You can't beat a good page-turner if you want to hook reluctant readers, especially with a werewolf and a warrior tribe thrown in
Dean Vincent Carter
Bodley Head Children's Books
I must confess, I nearly put Hunting Season down after the first, thoroughly uninspiring line of: "Talbot sighed like a deflated football". But I'm glad I didn't. Although I couldn't be further from the target audience of key stage 3 and 4 boys, I really enjoyed this werewolf horror thriller. It is pacy and well written, although not overly challenging. The story centres on Gerontius Moore, orphaned when his parents were clawed and chewed to death in the Austrian Alps by some mysterious animal. Eight years later, he finds himself once again caught up in something he doesn't understand and, quite rightly, doesn't like.
There follows a 26-chapter flight through central London in the company of Gerry, cousin Leah, and Mason, a well-armed petty criminal with a heart of gold. So far, so cliched, but Carter has an unarguable storytelling talent that wins through.
He sets a breakneck speed, which ensures an easy and compelling read. Central London, especially the National Gallery, is gaily bestrewn with body parts (largely baddies, so that's OK) before a resolution is reached and order re-established.
Or is it? As any good thriller should, this lupine tale offers its readers a few twists along the way.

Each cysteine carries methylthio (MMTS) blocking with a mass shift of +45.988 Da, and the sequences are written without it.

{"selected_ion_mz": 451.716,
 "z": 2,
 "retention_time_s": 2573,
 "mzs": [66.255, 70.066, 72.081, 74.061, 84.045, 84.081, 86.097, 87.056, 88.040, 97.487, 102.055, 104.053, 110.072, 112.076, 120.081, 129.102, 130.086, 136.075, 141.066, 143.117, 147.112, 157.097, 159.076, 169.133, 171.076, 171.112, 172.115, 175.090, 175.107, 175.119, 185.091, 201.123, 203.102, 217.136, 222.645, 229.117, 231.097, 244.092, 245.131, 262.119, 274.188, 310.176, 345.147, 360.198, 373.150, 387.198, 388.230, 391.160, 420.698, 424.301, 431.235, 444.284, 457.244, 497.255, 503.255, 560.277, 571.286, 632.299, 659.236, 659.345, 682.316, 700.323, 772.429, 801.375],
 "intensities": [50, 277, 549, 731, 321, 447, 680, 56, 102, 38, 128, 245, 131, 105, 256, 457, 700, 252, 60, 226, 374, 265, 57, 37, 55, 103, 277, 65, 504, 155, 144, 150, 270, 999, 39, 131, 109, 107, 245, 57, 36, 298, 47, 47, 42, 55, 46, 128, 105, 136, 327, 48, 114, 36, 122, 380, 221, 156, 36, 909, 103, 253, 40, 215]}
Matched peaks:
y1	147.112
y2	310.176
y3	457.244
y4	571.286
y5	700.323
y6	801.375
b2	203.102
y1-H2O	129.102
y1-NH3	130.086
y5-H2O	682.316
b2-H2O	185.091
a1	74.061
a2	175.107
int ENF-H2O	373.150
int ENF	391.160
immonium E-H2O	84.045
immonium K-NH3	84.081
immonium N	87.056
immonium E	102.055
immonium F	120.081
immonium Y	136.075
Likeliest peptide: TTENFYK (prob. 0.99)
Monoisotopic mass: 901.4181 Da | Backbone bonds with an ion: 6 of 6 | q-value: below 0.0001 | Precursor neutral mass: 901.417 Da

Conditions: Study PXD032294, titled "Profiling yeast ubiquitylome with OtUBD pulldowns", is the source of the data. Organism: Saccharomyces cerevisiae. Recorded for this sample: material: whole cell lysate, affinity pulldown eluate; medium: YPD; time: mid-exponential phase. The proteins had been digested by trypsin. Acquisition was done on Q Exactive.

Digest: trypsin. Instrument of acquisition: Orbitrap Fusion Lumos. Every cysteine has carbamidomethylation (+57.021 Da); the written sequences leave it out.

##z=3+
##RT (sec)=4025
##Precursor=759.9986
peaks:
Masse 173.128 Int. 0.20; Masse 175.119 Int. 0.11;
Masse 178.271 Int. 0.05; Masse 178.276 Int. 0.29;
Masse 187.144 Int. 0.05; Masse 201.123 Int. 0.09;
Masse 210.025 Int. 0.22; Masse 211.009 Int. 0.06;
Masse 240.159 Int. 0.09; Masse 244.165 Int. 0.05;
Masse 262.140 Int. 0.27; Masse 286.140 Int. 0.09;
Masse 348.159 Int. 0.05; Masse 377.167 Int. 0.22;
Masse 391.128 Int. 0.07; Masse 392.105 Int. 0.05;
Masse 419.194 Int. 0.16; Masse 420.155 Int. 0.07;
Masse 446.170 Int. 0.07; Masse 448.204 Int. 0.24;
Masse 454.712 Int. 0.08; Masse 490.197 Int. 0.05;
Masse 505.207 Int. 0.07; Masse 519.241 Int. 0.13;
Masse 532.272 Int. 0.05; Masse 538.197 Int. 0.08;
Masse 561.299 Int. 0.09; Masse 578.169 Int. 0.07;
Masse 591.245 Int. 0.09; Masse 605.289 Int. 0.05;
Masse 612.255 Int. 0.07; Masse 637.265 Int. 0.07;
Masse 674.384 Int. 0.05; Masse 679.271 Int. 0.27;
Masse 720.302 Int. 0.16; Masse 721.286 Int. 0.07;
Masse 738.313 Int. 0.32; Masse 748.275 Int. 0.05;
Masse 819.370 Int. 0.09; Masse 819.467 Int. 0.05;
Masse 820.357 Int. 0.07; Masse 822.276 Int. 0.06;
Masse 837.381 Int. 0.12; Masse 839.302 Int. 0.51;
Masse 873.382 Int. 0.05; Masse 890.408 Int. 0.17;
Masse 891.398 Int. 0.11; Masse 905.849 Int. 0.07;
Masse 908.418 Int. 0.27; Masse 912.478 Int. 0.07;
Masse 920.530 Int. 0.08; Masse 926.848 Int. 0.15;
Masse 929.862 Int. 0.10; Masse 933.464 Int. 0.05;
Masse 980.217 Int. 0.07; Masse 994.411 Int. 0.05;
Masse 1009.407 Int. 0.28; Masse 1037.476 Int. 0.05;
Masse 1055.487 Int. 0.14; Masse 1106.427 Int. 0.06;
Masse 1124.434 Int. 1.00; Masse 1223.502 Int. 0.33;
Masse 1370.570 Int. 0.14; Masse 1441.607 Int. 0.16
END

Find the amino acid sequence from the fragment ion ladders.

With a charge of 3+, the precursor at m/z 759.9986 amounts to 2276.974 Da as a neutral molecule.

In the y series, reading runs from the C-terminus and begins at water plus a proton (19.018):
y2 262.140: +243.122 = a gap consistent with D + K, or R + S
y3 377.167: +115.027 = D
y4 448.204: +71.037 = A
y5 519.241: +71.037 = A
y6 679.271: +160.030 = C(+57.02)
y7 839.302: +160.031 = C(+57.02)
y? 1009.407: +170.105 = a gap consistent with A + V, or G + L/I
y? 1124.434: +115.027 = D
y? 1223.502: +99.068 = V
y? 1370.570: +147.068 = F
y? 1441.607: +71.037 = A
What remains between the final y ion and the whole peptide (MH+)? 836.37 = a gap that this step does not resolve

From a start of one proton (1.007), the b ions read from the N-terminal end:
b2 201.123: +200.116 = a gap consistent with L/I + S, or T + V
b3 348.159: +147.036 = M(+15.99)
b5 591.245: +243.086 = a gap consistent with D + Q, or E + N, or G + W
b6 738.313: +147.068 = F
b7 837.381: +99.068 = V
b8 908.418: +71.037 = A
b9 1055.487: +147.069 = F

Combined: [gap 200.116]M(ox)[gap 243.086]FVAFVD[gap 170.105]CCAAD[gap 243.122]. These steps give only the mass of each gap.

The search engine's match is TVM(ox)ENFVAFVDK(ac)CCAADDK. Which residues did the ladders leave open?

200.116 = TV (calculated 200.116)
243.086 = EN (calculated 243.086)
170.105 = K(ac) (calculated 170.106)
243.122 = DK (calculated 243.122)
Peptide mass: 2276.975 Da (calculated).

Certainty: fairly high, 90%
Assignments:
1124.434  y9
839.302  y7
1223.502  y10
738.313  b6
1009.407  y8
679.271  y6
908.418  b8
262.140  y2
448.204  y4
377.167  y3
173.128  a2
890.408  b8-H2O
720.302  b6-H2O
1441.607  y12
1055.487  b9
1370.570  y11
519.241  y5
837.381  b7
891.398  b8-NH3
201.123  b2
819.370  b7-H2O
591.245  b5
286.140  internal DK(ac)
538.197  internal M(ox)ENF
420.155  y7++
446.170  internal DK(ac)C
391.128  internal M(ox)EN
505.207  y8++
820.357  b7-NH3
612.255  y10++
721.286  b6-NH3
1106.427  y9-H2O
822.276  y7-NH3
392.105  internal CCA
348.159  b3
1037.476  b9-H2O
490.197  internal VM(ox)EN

I wouldn't use Hunting Season as a teaching tool as it's not broad enough in appeal or scope. However, libraries should lap it up - especially those that are trying to entice reluctant readers or teenage boys whose repertoire is limited to Anthony Horowitz, Eoin Colfer and Darren Shan. Maybe it will even encourage an interest in the National Gallery paintings, which become collateral damage in the plot. Or maybe that's just me.
Tabetha King is an English teacher at Cornwallis Academy in Kent
The Fire of Ares
The Spartans seem to have fallen out of favour as the focus of historical novels; perhaps because they are too "barbaric" for our modern tastes. However, in The Fire of Ares, Michael Ford attempts to redress the balance, by encouraging readers to understand what made them tick.
His central character, a boy who has grown up to hate them, only to discover he is one of them, allows Ford to explore their virtues and vices, which works well.
I found descriptions of the weapons, training techniques and the challenges easy to visualise and interesting, although the author should have made a clearer distinction between invention and reliable history.
But the strength of the book is the positive example of the main character, Lysander. He confronts his weaknesses, temptations and prejudices and triumphs through integrity and courage. His endurance is just what I want the boys in my class to emulate.
The basic scenario does seem rather formulaic. The initial meeting between Orpheus and Lysander is not entirely convincing, and the ending is obviously left unresolved in order to accommodate the sequel.
But, on the whole, I have to agree with my son's verdict that this is a gripping page turner. The scary bits are tense and well spaced through the novel.
Though not yet Young Bond or Alex Rider, I'm sure readers of this book will enjoy discovering Lysander, as my son and I have done, and I'll be recommending my school librarian gets a few copies.
Edna Hobbs teaches at Lytchett Minster School in Dorset.